Interestingly, the making of the film gave the opportunity for Lloyd-Webber to write a number of actual score cues for a couple of action scenes and transitional scenes – something he has not attempted since he wrote the scores for Gumshoe and The Odessa File back in the 1970s when he was still a jobbing composer in London. “Journey to the Cemetery”, the longest sequence of unbroken score, is delightful – a mournful viola theme over a bed of swirling brasses and percussion, followed by a classically rich violin solo. Similarly, “Il Muto” and the sensational “Chandelier Crash” make excellent interludes, based as they are around wordless song melodies. However, the end of “Masquerade” and “The Swordfight” highlight the fact that despite his song writing excellence, and with the exception of a few occasional neat touches, Lloyd-Webber is not great at action music. These cues tend to be little more than simple scales up and down the keyboard with added string stingers which show a quite surprising lack of creativity in this regard. Also, most of the score tracks are overlaid with sound effects – hoof beats, grunts, sword clashes, and so on – which further undermine Lloyd-Webber’s work on these cues and merely annoy the listener.

Despite these small faults, and Butler’s wrongly pitched performance, The Phantom of the Opera is still a sumptuous, hugely enjoyable album which will surely appeal to admirers of the original – providing they can forget about Crawford and Brightman and take the film version as a standalone piece. As you have probably gathered, Phantom is my own personal favourite stage musical, and this version contains enough excellent and moments of magic to satisfy me. There are several songs of quite stunning beauty which will appeal to score fans as much as they will to fans of musical theatre.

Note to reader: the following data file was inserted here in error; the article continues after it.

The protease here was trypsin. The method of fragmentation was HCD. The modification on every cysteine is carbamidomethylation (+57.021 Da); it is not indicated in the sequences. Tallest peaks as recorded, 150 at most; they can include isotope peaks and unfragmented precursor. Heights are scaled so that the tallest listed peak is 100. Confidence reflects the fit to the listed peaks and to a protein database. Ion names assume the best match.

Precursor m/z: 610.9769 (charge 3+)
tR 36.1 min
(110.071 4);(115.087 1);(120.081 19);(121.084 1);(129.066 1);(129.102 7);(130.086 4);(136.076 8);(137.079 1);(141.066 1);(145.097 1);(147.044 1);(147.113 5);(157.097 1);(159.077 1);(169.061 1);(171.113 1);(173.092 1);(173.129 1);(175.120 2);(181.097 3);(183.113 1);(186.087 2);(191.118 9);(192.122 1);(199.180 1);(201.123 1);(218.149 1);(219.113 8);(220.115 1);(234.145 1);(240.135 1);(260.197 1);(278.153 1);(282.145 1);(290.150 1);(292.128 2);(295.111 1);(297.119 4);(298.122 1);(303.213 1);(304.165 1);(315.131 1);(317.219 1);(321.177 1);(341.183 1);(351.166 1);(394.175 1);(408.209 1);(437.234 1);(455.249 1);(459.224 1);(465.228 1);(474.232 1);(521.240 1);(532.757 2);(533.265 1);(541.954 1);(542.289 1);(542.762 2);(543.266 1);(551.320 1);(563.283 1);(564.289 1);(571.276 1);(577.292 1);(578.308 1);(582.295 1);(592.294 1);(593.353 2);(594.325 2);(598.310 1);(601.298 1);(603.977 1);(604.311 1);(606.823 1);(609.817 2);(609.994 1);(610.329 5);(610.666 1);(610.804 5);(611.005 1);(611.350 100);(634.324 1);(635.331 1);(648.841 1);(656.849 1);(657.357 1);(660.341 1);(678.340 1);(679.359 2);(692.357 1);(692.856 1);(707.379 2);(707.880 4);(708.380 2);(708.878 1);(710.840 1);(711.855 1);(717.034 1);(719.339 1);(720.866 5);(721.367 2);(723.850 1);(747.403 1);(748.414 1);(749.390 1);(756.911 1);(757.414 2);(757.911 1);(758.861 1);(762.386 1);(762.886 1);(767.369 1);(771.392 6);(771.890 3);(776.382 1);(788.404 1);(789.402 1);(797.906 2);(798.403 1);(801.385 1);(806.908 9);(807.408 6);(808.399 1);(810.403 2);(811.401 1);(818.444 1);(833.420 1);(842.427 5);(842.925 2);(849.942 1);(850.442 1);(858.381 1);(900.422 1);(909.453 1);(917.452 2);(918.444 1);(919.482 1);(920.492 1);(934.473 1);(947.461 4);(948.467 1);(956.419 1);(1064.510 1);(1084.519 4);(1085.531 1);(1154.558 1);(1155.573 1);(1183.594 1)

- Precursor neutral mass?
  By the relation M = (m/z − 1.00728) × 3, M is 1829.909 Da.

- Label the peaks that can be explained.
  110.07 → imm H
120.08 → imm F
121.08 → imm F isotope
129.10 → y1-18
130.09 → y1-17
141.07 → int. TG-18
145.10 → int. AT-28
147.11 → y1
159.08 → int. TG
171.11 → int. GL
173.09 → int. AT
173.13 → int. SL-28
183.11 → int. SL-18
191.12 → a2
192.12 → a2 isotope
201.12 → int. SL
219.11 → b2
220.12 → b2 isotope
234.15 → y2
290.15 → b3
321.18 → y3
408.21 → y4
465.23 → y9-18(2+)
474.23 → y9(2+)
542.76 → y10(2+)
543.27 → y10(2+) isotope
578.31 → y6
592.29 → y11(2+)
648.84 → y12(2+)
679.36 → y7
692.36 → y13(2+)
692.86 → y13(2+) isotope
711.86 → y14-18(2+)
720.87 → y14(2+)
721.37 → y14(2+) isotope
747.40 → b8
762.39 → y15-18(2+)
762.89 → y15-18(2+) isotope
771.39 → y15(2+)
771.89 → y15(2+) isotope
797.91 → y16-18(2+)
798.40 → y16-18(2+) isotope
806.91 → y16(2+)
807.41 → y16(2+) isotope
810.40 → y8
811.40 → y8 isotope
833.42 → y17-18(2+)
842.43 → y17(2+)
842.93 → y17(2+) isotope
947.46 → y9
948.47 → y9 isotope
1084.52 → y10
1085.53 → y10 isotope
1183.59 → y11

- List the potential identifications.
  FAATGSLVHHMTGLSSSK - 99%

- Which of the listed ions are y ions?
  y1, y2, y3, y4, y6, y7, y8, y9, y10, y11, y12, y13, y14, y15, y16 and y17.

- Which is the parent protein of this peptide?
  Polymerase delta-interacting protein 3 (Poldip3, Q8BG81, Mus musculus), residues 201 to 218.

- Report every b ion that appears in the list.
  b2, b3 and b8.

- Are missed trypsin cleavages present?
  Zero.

Rating: ****

Track Listing:

  • Prologue (2:47)
  • Overture*/Hannibal (7:25)
  • Think of Me* (6:33)
  • Angel of Music* (2:59)
  • Little Lotte/The Mirror* (4:11)
  • The Phantom of the Opera* (4:23)
  • The Music of the Night* (5:38)
  • Magical Lasso (1:19)
  • I Remember/Stranger Than You Dreamt It (3:21)
  • Notes/Prima Donna* (10:04)
  • Poor Fool He Makes Me Laugh/Il Muto (6:12)
  • Why Have You Brought Me Here/Raoul I’ve Been There (3:04)
  • All I Ask of You* (4:52)
  • All I Ask of You (Reprise)* (2:55)
  • Masquerade*/Why So Silent (8:38)
  • Madame Giry’s Tale/The Fairground (3:29)
  • Journey to the Cemetery (3:29)
  • Wishing You Were Somehow Here Again* (3:41)
  • Wandering Child (1:47)
  • The Swordfight (1:48)
  • We Have All Been Blind (3:55)
  • Don Juan (4:00)
  • The Point of No Return*/Chandelier Crash (6:43)
  • Down Once More/Track Down This Murderer* (14:32)
  • Learn to be Lonely* (2:27)

Tracks marked with a * indicate those which also feature on the Sony Classical single-CD album (SK-93521, 14 tracks, 63:17)

Running Time: 120 minutes 24 seconds

Sony Classical S2K-93522 (2004)

Principal voice cast: Gerard Butler, Emmy Rossum, Patrick Wilson, Margaret Preece, Victor McGuire, Jennifer Ellison, Kevin McNally, Miranda Richardson, Simon Callow, Ciaran Hinds, Jonathan Ellis, David Langham, Halcro Johnston, Minnie Driver.

Music composed by Andrew Lloyd-Webber. Conducted by Simon Lee. Orchestrations by David Cullen and Andrew Lloyd-Webber. Lyrics by Charles Hart, Richard Stilgoe and Mike Batt. Recorded and mixed by Robin Sellars, Simon Rhodes and Mike Ross-Trevor. Mastered by Steve Rooke. Album produced by Andrew Lloyd-Webber and Nigel Wright.